Nirav Modi is betraying all the signs of a hardened criminal. His mask of a suave trader who flew high with even higher-flying celebrities is slipping off to reveal what lies underneath: A swindler without a conscience, an immaculate trickster and fraud.
The standard operating procedure of consummate criminals is simple: First, they create a business empire based on lies, false perceptions, shady deals and connections. Then, they leverage it to fraudulently raise money from the market: Investors, banks and financial institutions.
This money, instead of being used to run the purported business, is parked in safe havens, beyond the reach of the lenders. And when their fraud is exposed, the criminals run away to some other country, showing what Kapil Sharma famously called babaji ka thullu to lenders and investigating agencies.
There is yet another hallmark of a hardened criminal: The penchant for making the victim feel guilty. Threatening the victim of dire consequences for speaking up. Telling them: You will pay for exposing my misdeeds. In essence, the moment he is called out, running away to try to occupy the high moral ground.
The difference between petty criminals and crooks such as Nirav is that the latter make their fraud look glamorous, almost filmy: Like Akshay Kumar and his team in Special 26. With their hair slicked back, faces gleaming with raw energy that comes from money and the high of playing with danger, wearing bow ties and classy suits, cavorting and consorting with both the Page 3 and power players, they appear to be exercising their divine right to exploit the system for their advantage. They think they are on the sets of Ocean's Eleven.
Nirav, like many before him, has perfected this template. Which is evident from a letter purportedly written by him to the Punjab National Bank (PNB), saying he will not be able to pay up because, hear hear, the bank "closed all options" to recover pending dues by going public.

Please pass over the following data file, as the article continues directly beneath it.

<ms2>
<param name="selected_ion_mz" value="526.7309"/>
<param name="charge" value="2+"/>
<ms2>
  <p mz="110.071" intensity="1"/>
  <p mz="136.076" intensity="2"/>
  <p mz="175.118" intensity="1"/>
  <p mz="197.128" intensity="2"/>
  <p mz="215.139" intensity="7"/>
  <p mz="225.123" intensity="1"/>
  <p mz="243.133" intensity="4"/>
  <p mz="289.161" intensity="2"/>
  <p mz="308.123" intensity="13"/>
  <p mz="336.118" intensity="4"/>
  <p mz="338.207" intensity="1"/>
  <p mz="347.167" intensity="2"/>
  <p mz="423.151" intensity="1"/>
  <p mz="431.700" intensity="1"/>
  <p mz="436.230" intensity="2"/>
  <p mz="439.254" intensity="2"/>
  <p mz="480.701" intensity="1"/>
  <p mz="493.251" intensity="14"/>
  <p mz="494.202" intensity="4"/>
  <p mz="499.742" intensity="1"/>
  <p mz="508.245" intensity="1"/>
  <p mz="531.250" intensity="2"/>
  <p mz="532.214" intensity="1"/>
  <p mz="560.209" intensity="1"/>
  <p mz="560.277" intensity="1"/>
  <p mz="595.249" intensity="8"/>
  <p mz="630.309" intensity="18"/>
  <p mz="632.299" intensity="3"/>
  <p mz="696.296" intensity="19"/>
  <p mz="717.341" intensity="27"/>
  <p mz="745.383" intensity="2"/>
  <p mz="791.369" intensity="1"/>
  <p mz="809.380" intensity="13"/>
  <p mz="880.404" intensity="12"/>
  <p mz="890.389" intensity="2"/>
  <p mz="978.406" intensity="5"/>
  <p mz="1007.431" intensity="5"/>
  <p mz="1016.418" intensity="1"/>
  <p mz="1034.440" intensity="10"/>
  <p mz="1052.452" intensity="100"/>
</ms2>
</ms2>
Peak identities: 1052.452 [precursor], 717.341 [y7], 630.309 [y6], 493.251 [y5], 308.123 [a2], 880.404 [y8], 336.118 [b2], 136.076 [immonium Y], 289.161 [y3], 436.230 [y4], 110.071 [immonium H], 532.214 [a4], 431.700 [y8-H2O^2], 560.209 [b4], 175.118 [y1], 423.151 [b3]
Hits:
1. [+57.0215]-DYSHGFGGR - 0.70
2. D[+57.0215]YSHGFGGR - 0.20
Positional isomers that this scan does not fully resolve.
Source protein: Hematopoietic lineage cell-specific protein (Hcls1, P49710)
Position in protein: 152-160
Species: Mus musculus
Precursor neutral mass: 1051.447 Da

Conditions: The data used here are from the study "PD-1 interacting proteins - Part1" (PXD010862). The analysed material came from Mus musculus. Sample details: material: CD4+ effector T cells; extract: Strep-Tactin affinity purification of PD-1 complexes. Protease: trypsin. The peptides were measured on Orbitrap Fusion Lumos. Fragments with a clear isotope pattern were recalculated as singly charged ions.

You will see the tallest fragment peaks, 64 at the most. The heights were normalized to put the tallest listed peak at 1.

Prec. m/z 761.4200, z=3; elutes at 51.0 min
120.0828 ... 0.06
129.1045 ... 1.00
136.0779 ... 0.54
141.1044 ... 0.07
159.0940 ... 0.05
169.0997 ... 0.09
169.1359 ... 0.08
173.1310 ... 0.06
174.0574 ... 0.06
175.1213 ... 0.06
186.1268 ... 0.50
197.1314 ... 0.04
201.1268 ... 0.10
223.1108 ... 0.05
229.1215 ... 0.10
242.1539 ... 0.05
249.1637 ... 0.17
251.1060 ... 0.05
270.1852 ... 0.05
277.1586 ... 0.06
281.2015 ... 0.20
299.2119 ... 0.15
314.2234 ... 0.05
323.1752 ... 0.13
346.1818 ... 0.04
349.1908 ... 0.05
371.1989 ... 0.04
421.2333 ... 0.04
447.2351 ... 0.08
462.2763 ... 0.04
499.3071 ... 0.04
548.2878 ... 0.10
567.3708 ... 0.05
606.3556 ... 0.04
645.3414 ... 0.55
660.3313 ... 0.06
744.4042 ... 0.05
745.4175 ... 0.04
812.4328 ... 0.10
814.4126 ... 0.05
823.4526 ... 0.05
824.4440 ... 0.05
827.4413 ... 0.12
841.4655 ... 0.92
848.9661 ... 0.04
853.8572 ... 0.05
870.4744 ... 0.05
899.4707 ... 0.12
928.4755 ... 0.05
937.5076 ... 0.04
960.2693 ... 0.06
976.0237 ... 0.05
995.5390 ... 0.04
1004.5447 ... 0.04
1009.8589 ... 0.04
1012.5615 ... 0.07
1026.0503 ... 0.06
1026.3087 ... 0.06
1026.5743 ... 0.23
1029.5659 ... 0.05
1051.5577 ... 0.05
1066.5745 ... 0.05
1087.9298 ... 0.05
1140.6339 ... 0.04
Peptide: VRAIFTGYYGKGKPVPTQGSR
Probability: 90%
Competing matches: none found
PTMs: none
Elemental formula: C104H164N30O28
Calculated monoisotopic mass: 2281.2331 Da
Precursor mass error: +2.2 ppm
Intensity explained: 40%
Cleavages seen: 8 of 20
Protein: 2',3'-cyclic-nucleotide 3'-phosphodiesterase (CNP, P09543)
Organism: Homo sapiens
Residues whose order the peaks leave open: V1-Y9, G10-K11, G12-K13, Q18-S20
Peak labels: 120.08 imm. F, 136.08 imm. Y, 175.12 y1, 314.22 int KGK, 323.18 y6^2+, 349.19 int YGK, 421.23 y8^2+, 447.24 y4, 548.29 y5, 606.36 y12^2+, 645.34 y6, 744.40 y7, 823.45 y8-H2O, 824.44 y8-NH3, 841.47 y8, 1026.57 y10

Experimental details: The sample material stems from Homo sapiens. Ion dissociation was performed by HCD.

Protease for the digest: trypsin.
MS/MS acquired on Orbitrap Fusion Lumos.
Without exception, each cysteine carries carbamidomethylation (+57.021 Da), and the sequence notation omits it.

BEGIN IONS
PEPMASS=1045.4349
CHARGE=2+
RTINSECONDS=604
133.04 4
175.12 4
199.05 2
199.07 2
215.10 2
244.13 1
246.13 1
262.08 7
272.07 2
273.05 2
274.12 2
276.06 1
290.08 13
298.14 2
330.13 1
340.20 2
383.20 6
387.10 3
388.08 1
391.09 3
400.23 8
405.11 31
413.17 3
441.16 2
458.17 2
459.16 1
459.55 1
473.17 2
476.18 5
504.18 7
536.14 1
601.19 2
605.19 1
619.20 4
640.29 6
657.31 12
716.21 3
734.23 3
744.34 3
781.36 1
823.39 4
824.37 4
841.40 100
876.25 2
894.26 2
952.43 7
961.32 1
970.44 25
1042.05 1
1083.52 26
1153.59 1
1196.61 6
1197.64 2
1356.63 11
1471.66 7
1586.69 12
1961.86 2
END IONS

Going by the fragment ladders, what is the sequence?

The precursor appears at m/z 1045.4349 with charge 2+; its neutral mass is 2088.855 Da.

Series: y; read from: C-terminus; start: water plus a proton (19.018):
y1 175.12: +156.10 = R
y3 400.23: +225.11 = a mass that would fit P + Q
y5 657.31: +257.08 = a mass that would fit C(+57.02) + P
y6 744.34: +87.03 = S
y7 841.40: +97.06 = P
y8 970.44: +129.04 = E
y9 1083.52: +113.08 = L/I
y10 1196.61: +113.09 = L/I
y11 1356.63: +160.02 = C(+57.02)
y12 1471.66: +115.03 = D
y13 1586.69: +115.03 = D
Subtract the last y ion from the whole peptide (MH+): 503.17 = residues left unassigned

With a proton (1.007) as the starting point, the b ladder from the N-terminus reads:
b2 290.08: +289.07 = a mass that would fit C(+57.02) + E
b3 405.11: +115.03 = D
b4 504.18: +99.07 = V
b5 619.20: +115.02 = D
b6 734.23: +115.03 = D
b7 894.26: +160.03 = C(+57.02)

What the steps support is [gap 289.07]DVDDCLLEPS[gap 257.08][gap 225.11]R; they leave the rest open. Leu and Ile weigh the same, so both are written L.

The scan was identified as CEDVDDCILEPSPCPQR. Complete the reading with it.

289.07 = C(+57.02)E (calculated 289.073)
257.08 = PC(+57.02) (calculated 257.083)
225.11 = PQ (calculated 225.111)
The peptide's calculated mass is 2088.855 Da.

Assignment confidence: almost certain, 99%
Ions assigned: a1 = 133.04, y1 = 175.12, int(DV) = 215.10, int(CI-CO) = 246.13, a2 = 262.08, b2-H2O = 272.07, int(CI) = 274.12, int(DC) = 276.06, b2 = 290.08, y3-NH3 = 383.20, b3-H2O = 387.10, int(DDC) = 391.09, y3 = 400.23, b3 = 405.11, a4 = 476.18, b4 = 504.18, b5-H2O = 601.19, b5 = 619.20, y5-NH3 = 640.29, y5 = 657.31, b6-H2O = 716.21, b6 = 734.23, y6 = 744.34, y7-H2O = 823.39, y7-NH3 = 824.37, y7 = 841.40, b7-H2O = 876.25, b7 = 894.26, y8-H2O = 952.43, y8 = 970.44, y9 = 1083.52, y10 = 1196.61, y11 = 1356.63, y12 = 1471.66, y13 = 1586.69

In the purported letter, Nirav, who is accused of swindling nearly Rs 11,400 crore from the PNB, writes that the erroneous reporting (of his liabilities) led to seizure of operations, which in turn resulted in Firestar International Private Limited and Firestar Diamond International Private Limited effectively ceasing to be going concerns and jeopardised his company’s ability to discharge the dues to banks.
This is classical criminality at play: Defraud, flee and blame the victim. Wring your crime-stained hands by arguing the victim should not have cried while he was twisting the knife in your back. Unburden your conscience by passing the blame and the guilt to the victim. Pop a Dom Pérignon and chill.
The truth is, Nirav never wanted to play by rules. He played a game of shadows, lies and cooked-up books, running a Ponzi scheme in which he was programmed to be the ultimate beneficiary. When he borrowed through Letters of Understanding (LoUs), he did not have enough collateral to cover the liability.
The money he borrowed was not spent on legitimate business deals, but on round trips for stashing away safe assets out of reach of lenders. Then, instead of facing an investigation, co-operating with the banks, he fled India before he was exposed as a swindler.
Before he left, he emptied out his bank accounts, sold his inventory, which, in any case, was always overpriced through 'brand value.' And now, he is preaching from his London pulpit about the guilt of the lenders, telling them it is too late because of their own fault.
The money he borrowed was never meant to be returned. When swindlers siphon it away after a planned loot, it never does. Every scam in independent India has shown that whatever the lender may try, the money just vanishes. Harshad Mehta did not repay the money. Ketan Parekh spent months in litigation, but never paid his debt. Vijay Mallya disappeared after borrowing and defaulting; like Nirav, he too, kept blaming the banks for ruining his business by speaking up. Not much has been recovered from Jignesh Shah, the face of the Rs 5,600 crore National Spot Exchange Ltd (NSEL) scam.
The credo of the fraudster, as my Marwari friends say, is Chamdi jaye par damdi na jaye (we can lose our skin, but we won't part with money). Nirav is cut from the same stone, but like the stuff he sells, just a tad more polished.
It would be futile to believe Nirav would have ultimately returned the money if he was allowed to keep borrowing cash. Like a hardened criminal, Nirav would have continued to exploit the system, relying on its silence to perpetuate his dark deeds, without shame, remorse or moral rectitude.
Updated Date: Feb 21, 2018 14:46 PM